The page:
Post cuts ‘another blow for news publishers’

Apr 15, 2024 at 05:01 pm by admin

New Zealand newspaper publishers say regional titles will be damaged by the withdrawal of some postal deliveries, while in Australia regular daily deliveries are to end.

The News Publishers’ Association said it was “deeply disappointed” in NZ Post’s decision to cancel rural deliveries on Saturdays, describing it as “another blow to New Zealand media in very challenging market conditions”.

NPA public affairs director Andrew Holden said this would severely affect rural communities. “Most regional paid newspapers rely heavily on NZ Post’s delivery services for distributing its key Saturday paper, which is traditionally the biggest and the most important for advertisers.

“Up to a quarter of six-day subscribers in some regional markets receive their paper via NZ Post’s rural delivery.

“Their decision to cease mail and package delivery rurally means some rural subscribers will not get access to their weekend papers. This will result in an overall decline in the provision of news from quality sources, and be yet another financial hit to our media companies.”

Holden says publishers’ costs will increase significantly as they look to minimise the impact on their subscribers. “In addition, rural and isolated community subscribers and readers have not transitioned to digital to the same extent as urban subscribers have, further highlighting the importance of print to those areas.

“Because of the significant reduction in revenue, it is likely that this decision will result in a number of the smaller regional newspapers ceasing print production altogether in the near future, becoming online titles only.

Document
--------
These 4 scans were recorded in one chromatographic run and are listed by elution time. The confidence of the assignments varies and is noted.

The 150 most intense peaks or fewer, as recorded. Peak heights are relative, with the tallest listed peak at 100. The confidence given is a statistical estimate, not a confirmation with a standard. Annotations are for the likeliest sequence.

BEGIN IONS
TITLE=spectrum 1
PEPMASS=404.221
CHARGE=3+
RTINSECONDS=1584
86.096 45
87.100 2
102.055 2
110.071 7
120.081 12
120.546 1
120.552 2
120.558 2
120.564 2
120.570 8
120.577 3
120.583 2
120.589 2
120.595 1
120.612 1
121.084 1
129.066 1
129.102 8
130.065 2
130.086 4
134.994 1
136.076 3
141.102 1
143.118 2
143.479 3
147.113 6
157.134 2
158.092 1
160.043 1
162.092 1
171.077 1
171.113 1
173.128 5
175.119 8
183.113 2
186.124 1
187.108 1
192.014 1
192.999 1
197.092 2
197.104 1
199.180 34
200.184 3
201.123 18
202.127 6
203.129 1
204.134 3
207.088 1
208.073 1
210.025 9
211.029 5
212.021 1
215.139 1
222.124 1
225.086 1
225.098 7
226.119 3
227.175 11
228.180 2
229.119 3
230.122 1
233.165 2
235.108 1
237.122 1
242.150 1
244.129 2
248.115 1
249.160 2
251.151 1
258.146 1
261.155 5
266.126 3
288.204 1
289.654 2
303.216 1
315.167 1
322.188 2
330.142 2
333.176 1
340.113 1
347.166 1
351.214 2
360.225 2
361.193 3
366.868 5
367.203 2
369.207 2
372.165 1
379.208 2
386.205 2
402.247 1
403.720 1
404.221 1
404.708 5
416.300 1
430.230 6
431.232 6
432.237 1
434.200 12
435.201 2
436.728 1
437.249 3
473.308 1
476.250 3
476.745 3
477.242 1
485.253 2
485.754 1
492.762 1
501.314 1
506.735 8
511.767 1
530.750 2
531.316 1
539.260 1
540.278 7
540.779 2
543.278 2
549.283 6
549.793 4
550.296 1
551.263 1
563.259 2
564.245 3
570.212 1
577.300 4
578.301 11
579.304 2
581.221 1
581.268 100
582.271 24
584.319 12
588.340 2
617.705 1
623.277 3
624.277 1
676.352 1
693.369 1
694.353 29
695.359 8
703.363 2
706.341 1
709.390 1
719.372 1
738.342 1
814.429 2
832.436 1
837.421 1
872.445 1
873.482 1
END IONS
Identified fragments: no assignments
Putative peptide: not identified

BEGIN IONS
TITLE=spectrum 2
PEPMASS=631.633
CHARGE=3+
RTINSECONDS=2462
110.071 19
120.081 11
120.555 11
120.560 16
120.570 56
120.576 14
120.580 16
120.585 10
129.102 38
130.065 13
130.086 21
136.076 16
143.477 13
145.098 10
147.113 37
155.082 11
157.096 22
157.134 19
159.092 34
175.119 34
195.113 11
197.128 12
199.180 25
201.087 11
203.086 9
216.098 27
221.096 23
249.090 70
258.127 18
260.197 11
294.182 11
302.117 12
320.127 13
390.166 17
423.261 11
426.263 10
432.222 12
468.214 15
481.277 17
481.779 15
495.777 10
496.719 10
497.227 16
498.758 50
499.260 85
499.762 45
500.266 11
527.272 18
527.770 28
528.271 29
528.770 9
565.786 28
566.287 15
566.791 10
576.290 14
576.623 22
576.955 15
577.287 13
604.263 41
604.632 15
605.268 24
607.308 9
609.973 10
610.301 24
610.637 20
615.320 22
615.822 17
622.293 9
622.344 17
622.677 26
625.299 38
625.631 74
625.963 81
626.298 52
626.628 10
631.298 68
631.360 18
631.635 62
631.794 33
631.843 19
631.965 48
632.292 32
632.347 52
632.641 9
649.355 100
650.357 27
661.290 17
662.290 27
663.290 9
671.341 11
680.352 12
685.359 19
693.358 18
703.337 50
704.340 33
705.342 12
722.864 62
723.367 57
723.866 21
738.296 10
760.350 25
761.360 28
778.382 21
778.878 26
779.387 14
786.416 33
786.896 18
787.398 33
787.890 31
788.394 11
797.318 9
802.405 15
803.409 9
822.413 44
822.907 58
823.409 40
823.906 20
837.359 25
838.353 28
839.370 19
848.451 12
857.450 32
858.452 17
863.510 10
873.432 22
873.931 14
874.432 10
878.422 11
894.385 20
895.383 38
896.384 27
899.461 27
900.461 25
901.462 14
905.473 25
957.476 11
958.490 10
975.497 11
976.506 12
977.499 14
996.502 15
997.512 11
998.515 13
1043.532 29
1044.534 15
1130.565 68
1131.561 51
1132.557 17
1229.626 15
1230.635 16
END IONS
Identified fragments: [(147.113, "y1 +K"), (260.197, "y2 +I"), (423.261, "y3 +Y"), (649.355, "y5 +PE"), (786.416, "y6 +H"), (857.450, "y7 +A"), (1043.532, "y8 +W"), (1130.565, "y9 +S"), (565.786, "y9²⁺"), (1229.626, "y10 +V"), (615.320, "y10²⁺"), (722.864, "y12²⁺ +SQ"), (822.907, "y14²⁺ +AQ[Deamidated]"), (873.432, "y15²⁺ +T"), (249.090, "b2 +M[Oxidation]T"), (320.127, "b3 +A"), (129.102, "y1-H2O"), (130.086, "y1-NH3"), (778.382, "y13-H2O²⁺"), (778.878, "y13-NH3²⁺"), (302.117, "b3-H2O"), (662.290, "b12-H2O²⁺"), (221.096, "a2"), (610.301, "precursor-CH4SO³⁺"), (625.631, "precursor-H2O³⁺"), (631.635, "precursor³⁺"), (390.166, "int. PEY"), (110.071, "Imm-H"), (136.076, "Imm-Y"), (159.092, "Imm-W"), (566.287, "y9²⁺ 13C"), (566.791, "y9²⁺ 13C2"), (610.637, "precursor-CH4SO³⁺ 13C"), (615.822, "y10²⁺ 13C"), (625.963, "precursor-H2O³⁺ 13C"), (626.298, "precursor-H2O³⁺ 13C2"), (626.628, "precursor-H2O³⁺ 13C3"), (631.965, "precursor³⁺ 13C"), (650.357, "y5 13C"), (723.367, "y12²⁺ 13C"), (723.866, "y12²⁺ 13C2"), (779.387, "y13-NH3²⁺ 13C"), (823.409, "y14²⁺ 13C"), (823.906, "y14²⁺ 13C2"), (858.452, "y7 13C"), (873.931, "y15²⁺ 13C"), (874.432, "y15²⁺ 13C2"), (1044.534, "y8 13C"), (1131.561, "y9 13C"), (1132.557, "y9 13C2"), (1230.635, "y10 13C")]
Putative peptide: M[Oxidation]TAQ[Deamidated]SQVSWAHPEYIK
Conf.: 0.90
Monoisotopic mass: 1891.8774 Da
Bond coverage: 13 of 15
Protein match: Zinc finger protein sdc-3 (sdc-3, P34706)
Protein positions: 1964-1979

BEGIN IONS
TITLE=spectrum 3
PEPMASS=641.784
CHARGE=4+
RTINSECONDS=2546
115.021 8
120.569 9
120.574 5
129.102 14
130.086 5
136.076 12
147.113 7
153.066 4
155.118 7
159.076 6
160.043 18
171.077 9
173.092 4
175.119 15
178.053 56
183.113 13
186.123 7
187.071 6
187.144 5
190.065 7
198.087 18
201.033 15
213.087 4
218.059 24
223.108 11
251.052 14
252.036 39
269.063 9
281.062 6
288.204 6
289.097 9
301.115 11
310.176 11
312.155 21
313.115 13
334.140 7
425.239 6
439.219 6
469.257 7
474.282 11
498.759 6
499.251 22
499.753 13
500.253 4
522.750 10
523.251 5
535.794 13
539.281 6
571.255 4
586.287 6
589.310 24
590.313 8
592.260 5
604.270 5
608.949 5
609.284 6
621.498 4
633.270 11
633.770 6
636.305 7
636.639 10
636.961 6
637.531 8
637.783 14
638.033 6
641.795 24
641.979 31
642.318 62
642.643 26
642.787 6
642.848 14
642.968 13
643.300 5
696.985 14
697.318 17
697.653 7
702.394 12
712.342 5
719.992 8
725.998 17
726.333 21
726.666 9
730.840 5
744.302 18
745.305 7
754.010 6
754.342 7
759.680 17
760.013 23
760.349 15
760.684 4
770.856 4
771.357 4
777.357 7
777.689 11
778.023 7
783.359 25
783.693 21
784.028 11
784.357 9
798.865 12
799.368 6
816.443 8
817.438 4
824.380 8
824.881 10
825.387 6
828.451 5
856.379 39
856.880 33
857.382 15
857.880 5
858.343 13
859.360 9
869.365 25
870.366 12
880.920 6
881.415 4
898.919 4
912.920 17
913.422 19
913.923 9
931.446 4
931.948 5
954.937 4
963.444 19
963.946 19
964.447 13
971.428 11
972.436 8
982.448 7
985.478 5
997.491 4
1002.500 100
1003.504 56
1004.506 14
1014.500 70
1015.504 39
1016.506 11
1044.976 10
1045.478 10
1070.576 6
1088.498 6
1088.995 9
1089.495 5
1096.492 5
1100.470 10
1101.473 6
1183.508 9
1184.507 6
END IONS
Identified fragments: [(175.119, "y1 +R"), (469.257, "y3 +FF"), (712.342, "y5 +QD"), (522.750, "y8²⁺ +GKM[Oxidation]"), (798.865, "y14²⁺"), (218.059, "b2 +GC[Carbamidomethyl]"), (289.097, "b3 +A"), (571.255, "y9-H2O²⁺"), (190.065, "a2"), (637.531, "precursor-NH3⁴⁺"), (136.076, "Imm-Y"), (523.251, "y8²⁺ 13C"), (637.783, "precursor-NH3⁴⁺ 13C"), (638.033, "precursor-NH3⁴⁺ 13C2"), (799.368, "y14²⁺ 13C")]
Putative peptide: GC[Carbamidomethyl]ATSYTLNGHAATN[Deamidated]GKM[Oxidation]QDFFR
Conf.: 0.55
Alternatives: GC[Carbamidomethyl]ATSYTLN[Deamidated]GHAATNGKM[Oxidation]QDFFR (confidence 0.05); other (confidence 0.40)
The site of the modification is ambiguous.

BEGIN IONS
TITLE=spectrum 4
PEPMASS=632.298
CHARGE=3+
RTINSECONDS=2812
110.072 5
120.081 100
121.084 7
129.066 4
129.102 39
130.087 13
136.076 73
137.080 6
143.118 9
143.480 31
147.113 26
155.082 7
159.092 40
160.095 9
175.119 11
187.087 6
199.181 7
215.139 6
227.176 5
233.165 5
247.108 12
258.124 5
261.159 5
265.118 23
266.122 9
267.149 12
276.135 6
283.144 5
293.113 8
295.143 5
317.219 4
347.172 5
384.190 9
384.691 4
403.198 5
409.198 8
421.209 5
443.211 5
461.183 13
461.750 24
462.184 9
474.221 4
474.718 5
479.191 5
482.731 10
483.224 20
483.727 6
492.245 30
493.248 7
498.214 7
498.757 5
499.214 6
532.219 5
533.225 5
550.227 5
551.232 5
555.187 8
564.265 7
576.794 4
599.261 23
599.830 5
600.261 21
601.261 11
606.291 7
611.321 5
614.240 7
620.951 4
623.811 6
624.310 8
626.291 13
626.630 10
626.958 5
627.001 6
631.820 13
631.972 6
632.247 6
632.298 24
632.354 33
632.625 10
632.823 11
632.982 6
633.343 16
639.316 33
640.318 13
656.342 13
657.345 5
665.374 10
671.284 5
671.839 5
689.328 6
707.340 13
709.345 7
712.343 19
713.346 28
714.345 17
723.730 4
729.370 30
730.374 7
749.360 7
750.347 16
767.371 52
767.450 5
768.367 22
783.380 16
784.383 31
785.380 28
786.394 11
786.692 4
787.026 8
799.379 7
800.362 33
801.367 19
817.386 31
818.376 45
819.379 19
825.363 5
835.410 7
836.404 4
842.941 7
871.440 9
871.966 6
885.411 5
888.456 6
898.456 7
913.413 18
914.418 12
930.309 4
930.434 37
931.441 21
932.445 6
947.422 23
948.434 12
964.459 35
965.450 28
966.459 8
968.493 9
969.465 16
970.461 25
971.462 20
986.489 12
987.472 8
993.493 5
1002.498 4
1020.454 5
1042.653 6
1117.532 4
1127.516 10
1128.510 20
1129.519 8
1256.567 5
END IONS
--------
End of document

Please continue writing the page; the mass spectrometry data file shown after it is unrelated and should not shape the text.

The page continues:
“This will affect all print subscribers and casual buyers of those titles, with the likely consequence being a further reduction of quality news readership.

“That is not a healthy consequence for New Zealand’s wider community, where information from quality news sources is so important with the rise of misinformation.”

The decision comes at the same time as cuts to journalism jobs at Warner Bros. Discovery and TVNZ. “There is no question that New Zealand media is under severe strain at the moment. Losing hundreds of journalism jobs will damage New Zealanders’ shared understanding of their communities, and there will be less scrutiny of those in positions of authority,” he said.

Among ideas to support local media shared with government is to take an amended version of the Fair Digital News Bargaining Bill back to parliament, following a committee report expected in May.

• In Australia, cuts to daily deliveries, “extended delivery schedules” and a 25 per cent in the price of a stamp are causing concern.

Kellie Northwood, chief executive of print industry group Visual Media Association described it at “one further step in a process which at times feels deflating”.

The group would continue to advocate for the societal role of the letterbox “in which the only media able to be delivered into every home, every day is printed pieces”.

Australia Post is being allowed to take longer to deliver standard letters, including between six and eight days for interstate deliveries, and charge “commercial rates” for priority mail. Daily deliveries will continue for parcels and Express Post, with managing director Paul Graham saying Australia Post will be able to focus on “what Australians want most – flexible and more reliable parcel deliveries”. The government owned entity claims four of five households bought something online last year, with 9.5 million receiving a parcel in 2023. Letter volumes, however, are down by two-thirds since peaking in 2008, and expected to halve in five years.

Sections: Print business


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